Shaving Your Pet for Summer? Maybe You Shouldn’t

Shaving Your Pet for Summer?

(Think Again)

Are you thinking of shaving your pet for summer? Maybe you already have. But, even though it makes sense, it might not be such a great idea after all.

Shaving Your Pet for Summer? -- Maybe You Shouldn't
Deb Gray, Flickr


An animal’s coat is designed to protect it, whether that means keeping it warm in the winter or keeping it cool in the summertime. Shaving your pet for summer may interfere with the way nature intended to regulate the animal’s body temperature.

Dogs’ coats are nature’s way of providing them with heat relief — like insulation.  They have several layers of fur that are essential to your their comfort in the different weather temperatures, and that includes heat. Robbing your dog of this natural cooling system can lead to discomfort and overheat the dog.

Most experts recommend against shaving your pets for summer, though there are exceptions. Share on X
Shaving Your Pet for Summer? -- Maybe You Shouldn't
Myri Bonnie, Flickr

Cats usually get away with not being shaved by their owners, which is a good thing.  It’s easier for their bodies to shed some extra body heat than it is for dogs anyway. Cats will usually just get up and walk away from any hot area outdoors, or near a sunny window, into a cooler spot. There is no good reason to shave your healthy cat.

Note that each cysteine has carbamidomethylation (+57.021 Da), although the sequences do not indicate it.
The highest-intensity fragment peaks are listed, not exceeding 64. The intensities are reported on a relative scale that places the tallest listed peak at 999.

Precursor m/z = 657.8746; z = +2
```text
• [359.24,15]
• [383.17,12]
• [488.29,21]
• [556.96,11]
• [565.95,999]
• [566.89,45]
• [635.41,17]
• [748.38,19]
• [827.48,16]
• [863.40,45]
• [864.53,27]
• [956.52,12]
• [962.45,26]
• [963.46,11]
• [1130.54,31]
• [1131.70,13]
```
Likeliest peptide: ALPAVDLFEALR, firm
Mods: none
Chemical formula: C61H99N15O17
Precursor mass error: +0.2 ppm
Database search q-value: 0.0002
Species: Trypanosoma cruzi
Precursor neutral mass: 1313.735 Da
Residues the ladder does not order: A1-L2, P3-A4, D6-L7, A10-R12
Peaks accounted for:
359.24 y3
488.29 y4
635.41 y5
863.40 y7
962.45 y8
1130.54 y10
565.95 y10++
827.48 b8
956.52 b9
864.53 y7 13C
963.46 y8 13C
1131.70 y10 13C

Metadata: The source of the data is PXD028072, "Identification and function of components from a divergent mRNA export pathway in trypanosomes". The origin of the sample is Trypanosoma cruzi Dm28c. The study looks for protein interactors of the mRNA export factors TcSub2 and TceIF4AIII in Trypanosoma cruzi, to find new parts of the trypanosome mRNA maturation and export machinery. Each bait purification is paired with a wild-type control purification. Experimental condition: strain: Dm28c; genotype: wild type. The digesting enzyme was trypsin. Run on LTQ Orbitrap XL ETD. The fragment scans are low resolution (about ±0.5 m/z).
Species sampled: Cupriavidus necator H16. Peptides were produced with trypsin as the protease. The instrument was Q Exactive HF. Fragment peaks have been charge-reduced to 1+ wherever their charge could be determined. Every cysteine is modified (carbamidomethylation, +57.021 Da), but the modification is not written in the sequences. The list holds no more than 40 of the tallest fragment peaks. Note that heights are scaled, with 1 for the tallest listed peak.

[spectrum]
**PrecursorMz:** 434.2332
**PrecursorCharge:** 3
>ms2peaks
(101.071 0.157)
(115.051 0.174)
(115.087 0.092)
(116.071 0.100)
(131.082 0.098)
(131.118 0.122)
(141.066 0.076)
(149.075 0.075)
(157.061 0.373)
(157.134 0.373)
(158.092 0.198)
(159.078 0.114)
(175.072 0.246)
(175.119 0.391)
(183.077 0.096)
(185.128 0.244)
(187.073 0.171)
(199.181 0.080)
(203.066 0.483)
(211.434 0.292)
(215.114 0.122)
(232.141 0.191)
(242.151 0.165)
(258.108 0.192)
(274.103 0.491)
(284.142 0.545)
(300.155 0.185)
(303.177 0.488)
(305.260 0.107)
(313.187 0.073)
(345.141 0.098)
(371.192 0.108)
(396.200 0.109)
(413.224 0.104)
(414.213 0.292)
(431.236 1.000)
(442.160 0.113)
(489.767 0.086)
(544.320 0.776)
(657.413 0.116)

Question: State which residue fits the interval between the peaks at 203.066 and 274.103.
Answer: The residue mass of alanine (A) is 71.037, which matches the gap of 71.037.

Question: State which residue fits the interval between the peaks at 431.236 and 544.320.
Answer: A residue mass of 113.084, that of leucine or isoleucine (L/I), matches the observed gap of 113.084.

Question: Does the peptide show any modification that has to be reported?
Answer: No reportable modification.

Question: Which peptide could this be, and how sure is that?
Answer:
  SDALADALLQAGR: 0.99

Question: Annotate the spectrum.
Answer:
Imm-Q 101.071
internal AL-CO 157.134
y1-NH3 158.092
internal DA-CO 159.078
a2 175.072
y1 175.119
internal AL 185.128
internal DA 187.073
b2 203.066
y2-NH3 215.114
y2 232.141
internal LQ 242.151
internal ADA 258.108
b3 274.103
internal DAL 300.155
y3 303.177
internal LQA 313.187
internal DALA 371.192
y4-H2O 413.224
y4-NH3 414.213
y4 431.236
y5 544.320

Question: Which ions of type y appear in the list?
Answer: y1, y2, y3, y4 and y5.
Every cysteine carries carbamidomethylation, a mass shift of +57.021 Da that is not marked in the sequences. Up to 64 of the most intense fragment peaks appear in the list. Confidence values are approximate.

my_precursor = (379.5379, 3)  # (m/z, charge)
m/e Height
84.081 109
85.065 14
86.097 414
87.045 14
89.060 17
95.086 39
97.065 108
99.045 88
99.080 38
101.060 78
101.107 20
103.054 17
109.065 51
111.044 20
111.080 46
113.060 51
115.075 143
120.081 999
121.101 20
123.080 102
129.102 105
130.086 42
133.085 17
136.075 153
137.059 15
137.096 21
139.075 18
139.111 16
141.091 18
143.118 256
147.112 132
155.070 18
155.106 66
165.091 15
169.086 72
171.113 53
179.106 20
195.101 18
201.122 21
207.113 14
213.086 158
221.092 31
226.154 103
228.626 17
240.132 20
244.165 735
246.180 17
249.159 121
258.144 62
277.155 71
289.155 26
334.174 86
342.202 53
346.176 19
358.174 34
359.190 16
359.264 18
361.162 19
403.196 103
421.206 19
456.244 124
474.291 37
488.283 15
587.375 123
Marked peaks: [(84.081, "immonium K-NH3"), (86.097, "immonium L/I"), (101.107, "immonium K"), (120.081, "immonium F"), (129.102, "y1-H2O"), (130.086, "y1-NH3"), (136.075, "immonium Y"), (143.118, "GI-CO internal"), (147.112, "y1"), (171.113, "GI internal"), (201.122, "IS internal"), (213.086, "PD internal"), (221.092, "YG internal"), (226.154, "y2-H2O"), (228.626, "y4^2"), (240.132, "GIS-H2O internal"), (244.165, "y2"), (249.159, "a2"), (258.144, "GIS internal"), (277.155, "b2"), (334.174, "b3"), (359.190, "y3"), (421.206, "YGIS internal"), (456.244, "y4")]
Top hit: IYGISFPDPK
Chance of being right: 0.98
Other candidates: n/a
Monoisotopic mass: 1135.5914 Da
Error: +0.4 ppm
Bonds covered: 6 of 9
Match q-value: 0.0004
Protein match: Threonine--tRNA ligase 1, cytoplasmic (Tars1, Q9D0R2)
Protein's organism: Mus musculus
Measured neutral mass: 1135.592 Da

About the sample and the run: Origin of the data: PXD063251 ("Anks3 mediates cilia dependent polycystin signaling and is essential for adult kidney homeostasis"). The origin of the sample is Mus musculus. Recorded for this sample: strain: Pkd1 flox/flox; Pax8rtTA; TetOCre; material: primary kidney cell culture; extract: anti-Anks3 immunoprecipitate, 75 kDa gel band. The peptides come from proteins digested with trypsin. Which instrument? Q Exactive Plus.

If there are exceptions about shaving your pet for summer, it will more than likely be with your dog. Although dogs’ coats are meant to regulate their body temperature like cats’ coats do, some dogs do have thicker coats than others. These may be dogs that may have initially originated in colder regions of the world.

Products to Keep Your Dog Cool in the Summer

If your dog has thick, long hair, then they may need a little help during the hotter periods of intense summer heat.  Consider giving them a “summer trim,” leaving about an inch of hair behind though, to prevent possible sunburn. I recommend getting a dog groomer to do the job.

Dogs with thick coats naturally shed so that they have a lighter coat in the summer. Get a good quality dog brush for grooming to keep your dog’s fur-free from matting and to help shed more hair. A well-brushed fur coat allows for better air circulation.

Never shave a short-haired dog. There’s no point, and it puts your dog at risk for sunburn.

Shaving Your Pet for Summer? -- Maybe You Shouldn't
Ricky Brigante, Flickr

Also, if your dog has matted hair, or hot spots, shaving your pet for summer might be recommended, but please seek the advice of your veterinarian first.

Heatstroke in Dogs: Signs, Symptoms, and Prevention

Do your best to keep your pets cool in hot weather by keeping fresh, clean water nearby at all times, keep them inside in extreme weather, and NEVER leave them in the car on a hot day.  Take them for a swim, or get a kiddy pool in your backyard. They love this!

Have a fun, safe summer!

Sources: WebMD  ♦  ASPCA

Shaving Your Pet for Summer? -- Maybe You Shouldn't. #PetHealth #Dogs #Cats Share on X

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Do you groom your pet differently in the summertime?
Do you have any tips you’d like to share?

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26 thoughts on “Shaving Your Pet for Summer? Maybe You Shouldn’t”